Spring’s Warm Embrace

After several grey days filled with rain – or the threat of it – we have emerged on the other side to find the air smelling clean, the trees budded, and the promise of many spring blooms soon to come.  There are few places I’d rather be at this time of year than Blithewold.  The grounds here are a treasure trove of spring delights.  You may well know of the thousands of daffodils that bloom in the Bosquet each April.  An even closer look reveals so much more.  Take, for instance, the fuzzy magnolia buds waiting for their turn to bloom.  The soft (yet tough) outer coating protects the blossom from damage throughout the winter.


Star Magnolia buds in their fuzzy winter covering.

Another beauty of early spring can be found by the Van Wickle Events Pavilion.  The Cornelian Cherry Dogwood (Cornus mas) is currently laden with yellow flowers all along its branches.  Though each flower is diminutive in size, the overall affect is breathtaking.

Cornelian Cherry Dogwood (Cornus mas)

From trees to tiny flowers, our next plant is the sweet small Puschkinia (Puschkinia scilloides var. libanotica).  This little, pale blue flower emerges while temperatures are still cold.  You can find it in the beds near the side staff entrance.  The reason for the placement is to encourage staff entering and exiting the house and to remind them that spring is coming!



Blooming in that same bed by the staff entrance is Iris reticulata ‘Pixie’.  This dwarf, early blooming iris is an entrancing shade of deep blue.  I love these small early spring bulbs because they are some of the first to emerge each spring and they fill me with a hope for more beauty to come.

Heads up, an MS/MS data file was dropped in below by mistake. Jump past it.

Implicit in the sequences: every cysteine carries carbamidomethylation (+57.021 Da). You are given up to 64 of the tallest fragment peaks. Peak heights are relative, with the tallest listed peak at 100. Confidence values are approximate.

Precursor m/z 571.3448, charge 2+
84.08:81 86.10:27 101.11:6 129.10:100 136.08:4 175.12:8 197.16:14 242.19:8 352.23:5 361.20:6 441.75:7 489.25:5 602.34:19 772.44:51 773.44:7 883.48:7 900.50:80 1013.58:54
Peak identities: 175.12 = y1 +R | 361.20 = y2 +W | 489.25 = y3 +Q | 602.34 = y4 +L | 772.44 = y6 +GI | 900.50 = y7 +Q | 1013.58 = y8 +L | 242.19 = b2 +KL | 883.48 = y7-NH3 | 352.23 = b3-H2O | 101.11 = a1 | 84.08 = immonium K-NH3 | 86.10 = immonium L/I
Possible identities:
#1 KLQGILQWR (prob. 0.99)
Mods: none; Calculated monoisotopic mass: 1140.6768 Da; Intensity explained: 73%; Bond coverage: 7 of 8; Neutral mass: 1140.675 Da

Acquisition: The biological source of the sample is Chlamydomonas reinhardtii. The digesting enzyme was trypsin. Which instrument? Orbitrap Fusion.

On your way to viewing these little darlings, you’ll pass by what we refer to as The Moongate Bed (it can be seen quite well through the Moongate in the Rose Garden).  The past two weeks, this bed has been the most colorful part of the property.  It is filled with mini daffodils (Narcissus ‘Little Gem’), hellebores (Helleborus foetidus and Helleborus ‘Ivory Prince’), snow drops (Galanthus nivalis and Galanthus nivalis ‘Flore Pleno’) and cyclamen.  The snow drops and cyclamen are now past, but the daffodils and hellebores are still showing off for all who pass by.



You may also notice hundreds of Siberian squill (Scilla siberica) blooming in the Rose Garden.  They are small, but their color is striking and they are well-loved by the bees.  I always feel excited when I spy honey bees foraging for the blue pollen these plants harbor.  I wasn’t able to capture a shot of the bees in action this year, but I hope you see them when you come to Blithewold.


Siberian squill (Scilla siberica)


I’m sure you are wondering why I have hardly mentioned the daffodils yet.  The reason is quite simple: the daffodils are lying in wait for next week’s warmer weather.  The foliage is up and the buds are beginning to show color, but few blossoms have emerged.  Fret not!  The sun combined with warm days (and nights) next week should push these beauties to open up before we know it.  In the meantime, there is still much to enjoy around the grounds here.  I will give you a couple of teasers for the upcoming show.


Narcissus ‘King Alfred’


Narcissus ‘Ice Follies’

I hope you get the chance to visit us and see the daffodils in the coming weeks.  It really is a sight to behold.  In the meantime, don’t forget that there is so much more to springtime.  Get out there and find the beauty that awaits you!  Happy hunting!